Almost like playing a game. Click here, get 10 points. Drag there, get 20 points. Click over there, release the demons, oops, try again.

Writing, on the other hand, doesn’t work that way. Revise a scene. My reward: another scene. My reward: another scene. Only 80 more to go! It’s more like worm farming in Angband, where you let the low-level worms breed and then keep killing them over and over again until you’re strong enough to do something fun.

Ok, the actual making-stuff-up, what-happens-next bit is kind of gamelike. “Ooh, she can hide in this cave! Uh oh, now she’s running from a bear and a werewolf. Hey, I wonder what happens if…” But every day of fun seems to be followed by three days of worm farming.

I think I’m going to call revising worm farming from now on. Maybe it’ll catch on.

With that, back to the worm pens I go. The slimy critters need to be culled.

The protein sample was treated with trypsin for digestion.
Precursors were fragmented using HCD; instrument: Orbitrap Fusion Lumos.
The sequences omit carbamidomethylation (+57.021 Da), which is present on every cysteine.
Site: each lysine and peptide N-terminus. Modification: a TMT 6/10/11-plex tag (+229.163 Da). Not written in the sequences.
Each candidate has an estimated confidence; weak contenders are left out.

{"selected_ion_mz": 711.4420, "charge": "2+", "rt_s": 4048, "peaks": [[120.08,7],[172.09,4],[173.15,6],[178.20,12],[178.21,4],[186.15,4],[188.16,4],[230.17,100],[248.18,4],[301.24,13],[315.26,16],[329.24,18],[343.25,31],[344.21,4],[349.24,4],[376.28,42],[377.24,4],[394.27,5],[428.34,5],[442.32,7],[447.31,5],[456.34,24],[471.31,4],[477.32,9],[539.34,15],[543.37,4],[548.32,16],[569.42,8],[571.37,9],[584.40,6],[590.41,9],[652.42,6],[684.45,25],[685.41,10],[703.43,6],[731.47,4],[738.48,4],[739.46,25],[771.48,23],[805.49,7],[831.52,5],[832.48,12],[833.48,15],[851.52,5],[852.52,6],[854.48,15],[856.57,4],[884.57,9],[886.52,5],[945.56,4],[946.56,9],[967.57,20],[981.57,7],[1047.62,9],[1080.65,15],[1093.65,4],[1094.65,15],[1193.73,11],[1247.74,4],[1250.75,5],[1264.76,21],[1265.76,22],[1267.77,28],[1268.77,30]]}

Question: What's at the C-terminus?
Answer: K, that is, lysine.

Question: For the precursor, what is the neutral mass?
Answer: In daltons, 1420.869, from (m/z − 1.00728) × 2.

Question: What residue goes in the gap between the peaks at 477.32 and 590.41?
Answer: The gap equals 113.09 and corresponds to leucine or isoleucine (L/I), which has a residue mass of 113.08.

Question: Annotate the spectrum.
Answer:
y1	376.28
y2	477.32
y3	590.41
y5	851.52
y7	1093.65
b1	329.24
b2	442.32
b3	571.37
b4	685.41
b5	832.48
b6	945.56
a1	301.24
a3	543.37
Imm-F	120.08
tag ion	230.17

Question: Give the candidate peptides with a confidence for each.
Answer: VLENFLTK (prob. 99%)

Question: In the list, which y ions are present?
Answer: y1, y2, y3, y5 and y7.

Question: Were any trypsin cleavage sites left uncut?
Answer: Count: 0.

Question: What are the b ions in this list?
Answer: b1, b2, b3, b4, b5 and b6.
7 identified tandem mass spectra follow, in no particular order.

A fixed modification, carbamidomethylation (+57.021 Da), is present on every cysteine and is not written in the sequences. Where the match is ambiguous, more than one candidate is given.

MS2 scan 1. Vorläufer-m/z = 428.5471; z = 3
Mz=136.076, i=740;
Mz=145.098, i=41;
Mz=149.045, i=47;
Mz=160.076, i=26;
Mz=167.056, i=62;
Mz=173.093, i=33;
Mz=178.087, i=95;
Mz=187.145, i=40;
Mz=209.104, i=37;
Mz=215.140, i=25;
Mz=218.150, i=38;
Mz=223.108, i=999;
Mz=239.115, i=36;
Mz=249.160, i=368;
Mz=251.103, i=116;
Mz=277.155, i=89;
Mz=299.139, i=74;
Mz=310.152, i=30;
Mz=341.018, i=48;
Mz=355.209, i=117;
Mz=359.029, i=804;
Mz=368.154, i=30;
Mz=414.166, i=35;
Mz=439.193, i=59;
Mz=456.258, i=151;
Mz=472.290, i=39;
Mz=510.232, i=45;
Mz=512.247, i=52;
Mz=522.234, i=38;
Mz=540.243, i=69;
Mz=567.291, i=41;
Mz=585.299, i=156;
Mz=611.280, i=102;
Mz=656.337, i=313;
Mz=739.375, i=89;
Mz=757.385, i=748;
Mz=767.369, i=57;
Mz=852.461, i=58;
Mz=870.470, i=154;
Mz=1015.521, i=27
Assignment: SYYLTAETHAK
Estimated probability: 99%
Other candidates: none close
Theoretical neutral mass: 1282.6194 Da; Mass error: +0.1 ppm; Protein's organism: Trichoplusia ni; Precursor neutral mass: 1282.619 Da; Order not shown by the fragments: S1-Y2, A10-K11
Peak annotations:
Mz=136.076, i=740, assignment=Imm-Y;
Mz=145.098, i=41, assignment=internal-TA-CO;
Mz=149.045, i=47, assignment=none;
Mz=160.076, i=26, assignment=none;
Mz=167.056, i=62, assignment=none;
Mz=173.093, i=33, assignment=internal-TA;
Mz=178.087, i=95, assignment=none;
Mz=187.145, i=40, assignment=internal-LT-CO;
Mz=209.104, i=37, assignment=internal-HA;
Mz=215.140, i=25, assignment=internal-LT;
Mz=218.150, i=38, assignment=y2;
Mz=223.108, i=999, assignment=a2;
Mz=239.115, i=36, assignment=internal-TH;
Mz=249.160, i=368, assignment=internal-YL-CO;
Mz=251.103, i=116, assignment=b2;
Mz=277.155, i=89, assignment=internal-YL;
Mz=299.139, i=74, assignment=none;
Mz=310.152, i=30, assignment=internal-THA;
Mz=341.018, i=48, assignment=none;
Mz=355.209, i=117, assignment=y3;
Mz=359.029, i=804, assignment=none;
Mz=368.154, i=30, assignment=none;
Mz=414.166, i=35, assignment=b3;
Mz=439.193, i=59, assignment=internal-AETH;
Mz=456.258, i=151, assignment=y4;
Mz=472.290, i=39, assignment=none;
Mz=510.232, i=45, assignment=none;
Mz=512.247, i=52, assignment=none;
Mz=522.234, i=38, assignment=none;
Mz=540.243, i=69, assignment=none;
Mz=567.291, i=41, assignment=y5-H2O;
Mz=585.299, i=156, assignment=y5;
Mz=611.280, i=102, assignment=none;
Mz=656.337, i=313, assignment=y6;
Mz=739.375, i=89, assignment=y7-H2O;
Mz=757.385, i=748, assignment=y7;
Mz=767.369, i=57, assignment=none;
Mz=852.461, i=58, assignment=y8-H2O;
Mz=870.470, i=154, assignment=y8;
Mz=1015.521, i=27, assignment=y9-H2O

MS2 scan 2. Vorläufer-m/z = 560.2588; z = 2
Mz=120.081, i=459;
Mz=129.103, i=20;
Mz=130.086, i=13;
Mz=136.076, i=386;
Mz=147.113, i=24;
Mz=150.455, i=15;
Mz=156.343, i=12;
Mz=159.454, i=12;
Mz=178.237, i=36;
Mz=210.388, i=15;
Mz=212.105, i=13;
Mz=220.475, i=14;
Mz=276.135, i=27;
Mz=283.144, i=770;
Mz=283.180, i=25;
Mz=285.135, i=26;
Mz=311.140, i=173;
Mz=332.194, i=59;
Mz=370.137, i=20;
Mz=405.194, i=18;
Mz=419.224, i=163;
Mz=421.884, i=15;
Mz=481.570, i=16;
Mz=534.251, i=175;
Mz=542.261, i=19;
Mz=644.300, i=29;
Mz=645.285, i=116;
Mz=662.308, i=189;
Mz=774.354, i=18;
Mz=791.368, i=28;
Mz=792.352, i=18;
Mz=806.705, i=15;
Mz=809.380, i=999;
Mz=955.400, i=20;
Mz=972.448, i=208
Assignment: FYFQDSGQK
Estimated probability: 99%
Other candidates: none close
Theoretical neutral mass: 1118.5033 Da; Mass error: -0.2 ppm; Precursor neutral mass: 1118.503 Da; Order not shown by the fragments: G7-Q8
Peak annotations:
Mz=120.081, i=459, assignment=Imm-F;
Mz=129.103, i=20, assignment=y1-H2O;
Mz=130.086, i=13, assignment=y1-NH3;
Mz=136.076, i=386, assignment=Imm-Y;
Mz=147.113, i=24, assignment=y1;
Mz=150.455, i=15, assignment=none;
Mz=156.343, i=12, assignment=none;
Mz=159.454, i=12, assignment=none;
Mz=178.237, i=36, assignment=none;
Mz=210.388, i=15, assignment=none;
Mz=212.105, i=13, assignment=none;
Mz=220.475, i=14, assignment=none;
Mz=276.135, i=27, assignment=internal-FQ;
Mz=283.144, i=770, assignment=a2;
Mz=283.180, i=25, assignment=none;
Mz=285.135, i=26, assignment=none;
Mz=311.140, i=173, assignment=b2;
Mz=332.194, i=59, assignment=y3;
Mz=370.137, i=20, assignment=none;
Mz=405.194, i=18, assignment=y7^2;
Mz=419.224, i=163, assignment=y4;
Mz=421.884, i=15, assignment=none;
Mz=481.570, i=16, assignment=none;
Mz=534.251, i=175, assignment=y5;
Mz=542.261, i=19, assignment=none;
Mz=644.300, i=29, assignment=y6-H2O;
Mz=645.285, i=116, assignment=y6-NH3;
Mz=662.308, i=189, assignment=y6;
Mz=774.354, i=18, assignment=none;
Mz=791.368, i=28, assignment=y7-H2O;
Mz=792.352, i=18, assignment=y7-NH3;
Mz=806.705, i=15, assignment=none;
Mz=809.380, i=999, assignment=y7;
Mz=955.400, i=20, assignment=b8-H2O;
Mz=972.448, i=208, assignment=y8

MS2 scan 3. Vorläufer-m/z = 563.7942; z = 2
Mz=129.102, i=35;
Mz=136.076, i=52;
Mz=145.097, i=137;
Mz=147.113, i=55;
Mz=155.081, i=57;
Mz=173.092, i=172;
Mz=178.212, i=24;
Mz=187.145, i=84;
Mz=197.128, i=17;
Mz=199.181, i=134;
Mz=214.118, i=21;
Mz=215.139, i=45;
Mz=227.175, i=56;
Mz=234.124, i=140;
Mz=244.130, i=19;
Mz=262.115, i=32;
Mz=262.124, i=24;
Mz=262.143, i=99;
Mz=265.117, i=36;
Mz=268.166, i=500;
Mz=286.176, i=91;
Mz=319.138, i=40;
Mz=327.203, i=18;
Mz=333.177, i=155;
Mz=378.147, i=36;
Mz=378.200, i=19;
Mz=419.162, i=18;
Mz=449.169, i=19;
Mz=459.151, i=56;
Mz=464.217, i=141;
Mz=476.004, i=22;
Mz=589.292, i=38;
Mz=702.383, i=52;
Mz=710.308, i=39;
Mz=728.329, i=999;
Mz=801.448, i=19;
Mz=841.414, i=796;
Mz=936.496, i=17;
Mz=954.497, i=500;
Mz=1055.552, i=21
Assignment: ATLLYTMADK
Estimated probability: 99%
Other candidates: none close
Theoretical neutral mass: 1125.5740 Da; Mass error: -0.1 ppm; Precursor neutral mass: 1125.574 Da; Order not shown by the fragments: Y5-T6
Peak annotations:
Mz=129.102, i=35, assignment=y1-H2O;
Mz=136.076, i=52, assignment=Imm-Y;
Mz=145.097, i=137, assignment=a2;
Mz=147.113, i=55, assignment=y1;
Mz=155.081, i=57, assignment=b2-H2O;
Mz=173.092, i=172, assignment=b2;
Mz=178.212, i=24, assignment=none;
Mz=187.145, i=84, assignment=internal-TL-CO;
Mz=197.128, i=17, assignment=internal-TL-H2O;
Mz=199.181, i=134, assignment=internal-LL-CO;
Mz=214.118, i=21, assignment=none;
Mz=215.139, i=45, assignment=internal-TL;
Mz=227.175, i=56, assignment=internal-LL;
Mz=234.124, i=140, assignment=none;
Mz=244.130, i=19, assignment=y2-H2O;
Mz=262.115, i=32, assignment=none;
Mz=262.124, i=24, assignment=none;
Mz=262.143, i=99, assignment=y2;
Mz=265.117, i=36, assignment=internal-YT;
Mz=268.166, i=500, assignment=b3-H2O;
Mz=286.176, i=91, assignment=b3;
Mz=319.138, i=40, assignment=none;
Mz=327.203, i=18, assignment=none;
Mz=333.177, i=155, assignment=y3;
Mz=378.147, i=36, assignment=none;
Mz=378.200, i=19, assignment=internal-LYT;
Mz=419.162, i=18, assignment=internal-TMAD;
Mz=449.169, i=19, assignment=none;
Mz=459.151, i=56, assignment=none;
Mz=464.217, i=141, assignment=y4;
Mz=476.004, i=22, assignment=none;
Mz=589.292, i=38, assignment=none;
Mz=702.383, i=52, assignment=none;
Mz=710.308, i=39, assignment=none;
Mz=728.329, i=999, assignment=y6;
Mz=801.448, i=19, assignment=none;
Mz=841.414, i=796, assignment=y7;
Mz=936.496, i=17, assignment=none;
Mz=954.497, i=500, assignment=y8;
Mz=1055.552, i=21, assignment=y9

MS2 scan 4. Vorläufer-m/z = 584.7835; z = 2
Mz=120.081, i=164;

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Eggplant and Giant Beetles

The first eggplant of 2013

The first eggplant of 2013

We’ve eaten three eggplants from the garden, and there’s a tiny fourth one on the plant. Plus more flowers. I don’t know what I did differently this year–moved it to a sunnier spot in the yard, maybe–but I’m happy.

This first fruit was unfortunately bitter; the second two I grilled the day I picked them, and they were quite tasty.

In other news, my story “Kalar’s Wall” sold to Plasma Frequency, so sometime you’ll be able to read about an attack by an army of giant beetles. Everyone needs a giant beetle story every now and then.

In other other news, yes, I still need to blog about my trip. I was sick the whole week after getting back, and this weekend I’ll be at Gen Con, so it’ll be a while.